Another great part of my trip was an event held for digital entrepreneurs and poverty advocates at a cool coffee house and digital workspace called BaseCamp. I spent an hour talking about the impact of technology on the world, particularly the poor, and got to learn about some digital startups in Berlin that are trying to provide social goods as part of their businesses. I encouraged even more innovation that can help drive development, and listened to a number of the participants’ own thoughts about where that might lead.
The day before, I’d gone over to visit ResearchGate, a company that I’m personally supporting, that is a kind of LinkedIn for scientists around the world. It allows them to upload data and papers, ask questions, look for source materials or expertise, and connect with scientists studying similar topics. I’d been enthusiastic about the company when I made my investment, so it was a chance to get updated on their progress. One of the cool aspects of ResearchGate is the way they encourage their users to upload failed experiments. Other researchers really benefit from knowing about previous failures, but traditionally, the way you publish papers in journals doesn’t encourage researchers to publish their failures. ResearchGate is dramatically improving scientific collaboration, so it was exciting to check in with them. All in all, I got to meet some very cool and committed digital entrepreneurs in Berlin and I was impressed by how vibrant that scene is here.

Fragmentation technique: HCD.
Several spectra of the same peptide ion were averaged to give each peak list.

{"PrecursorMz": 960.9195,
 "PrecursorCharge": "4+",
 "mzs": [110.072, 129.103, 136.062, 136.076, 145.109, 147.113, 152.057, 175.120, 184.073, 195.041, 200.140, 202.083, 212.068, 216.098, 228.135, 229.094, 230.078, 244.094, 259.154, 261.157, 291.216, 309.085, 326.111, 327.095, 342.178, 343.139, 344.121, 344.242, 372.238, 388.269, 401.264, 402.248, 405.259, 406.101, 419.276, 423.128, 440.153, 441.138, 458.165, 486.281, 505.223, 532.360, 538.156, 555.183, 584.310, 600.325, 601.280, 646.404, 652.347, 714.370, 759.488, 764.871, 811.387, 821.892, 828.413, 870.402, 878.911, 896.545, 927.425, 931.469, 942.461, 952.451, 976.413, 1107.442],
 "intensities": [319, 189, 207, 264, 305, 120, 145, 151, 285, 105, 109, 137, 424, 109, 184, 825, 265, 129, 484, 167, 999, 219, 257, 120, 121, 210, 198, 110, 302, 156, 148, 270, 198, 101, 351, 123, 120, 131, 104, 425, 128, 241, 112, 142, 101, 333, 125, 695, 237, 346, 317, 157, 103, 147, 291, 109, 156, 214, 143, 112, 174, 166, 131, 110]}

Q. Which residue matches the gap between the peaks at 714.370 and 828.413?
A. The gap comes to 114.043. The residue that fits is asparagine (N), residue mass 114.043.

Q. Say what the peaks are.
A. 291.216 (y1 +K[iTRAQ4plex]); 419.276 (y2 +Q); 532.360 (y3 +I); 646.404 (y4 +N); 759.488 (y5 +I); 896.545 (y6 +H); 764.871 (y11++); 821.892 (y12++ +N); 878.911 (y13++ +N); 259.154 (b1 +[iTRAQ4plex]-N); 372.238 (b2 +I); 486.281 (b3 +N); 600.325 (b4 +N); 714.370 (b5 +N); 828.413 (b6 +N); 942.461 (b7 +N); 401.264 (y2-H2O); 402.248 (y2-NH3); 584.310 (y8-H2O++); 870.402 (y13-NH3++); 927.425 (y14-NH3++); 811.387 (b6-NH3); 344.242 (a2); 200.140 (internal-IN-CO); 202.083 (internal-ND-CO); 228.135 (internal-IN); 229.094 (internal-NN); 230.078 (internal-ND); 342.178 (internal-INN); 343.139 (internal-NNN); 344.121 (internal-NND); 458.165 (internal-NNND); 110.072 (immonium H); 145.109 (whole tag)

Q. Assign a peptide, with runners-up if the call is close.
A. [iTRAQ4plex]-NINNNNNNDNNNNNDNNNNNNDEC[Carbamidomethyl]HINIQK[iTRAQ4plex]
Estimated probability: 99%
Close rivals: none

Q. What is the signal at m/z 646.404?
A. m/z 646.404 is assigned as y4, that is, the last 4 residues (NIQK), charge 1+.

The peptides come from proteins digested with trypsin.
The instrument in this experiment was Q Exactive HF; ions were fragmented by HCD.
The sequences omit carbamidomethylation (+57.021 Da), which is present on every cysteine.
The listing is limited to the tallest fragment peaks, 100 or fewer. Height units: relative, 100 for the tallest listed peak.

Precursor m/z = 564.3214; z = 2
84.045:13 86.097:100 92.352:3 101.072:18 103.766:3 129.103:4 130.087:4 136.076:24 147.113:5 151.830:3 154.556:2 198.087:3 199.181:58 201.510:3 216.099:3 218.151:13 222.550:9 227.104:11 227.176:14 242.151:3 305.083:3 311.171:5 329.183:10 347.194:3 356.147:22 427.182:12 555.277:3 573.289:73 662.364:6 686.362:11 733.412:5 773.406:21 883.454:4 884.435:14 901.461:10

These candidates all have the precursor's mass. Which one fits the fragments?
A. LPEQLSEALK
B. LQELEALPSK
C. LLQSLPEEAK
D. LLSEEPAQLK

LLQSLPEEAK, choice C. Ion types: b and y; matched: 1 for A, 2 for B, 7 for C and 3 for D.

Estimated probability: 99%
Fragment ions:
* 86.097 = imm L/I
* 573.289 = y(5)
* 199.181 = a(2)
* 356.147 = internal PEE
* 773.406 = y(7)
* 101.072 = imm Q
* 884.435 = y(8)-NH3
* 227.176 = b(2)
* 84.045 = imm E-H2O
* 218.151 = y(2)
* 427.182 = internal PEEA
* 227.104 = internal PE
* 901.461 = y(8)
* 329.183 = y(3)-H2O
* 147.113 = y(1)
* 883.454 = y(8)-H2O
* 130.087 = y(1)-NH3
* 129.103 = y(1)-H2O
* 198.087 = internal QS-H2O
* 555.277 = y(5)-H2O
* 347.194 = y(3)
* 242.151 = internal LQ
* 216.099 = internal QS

Besides Chancellor Merkel, I also met with a number of other politicians and ministers. Notably, newly elected President Joachin Gauck made time for me. While much of his role is ceremonial, the position plays an important role in Germany’s public life. President Gauck is a former Lutheran minister and was a vocal human rights advocate in East Germany, so I was interested to meet him. We both care a lot about advocacy for the very poor, and he was extremely supportive of the work the foundation is undertaking. I hope we get the chance to work more with him going forward. I also met with Johanna Wanka, the Research Minister, and Germany’s finance minister, Dr. Wolfgang Schauble, who was mildly optimistic about increasing aid in next year’s budget given that Germany (and Europe) seem to have overcome the worst. I also spent some time with Jörg Asmussen, Executive Board Member of the European Central Bank.
In the end, it was two days of talking about innovation and development with people who share many of the passions that motivate the work that Melinda and I are involved in. In that, Berlin was a lot of fun and quite energizing for me (even if I had to put on a tuxedo for part of it). Later next week, I’ll post some thoughts on my time in Nigeria, which came just before Berlin.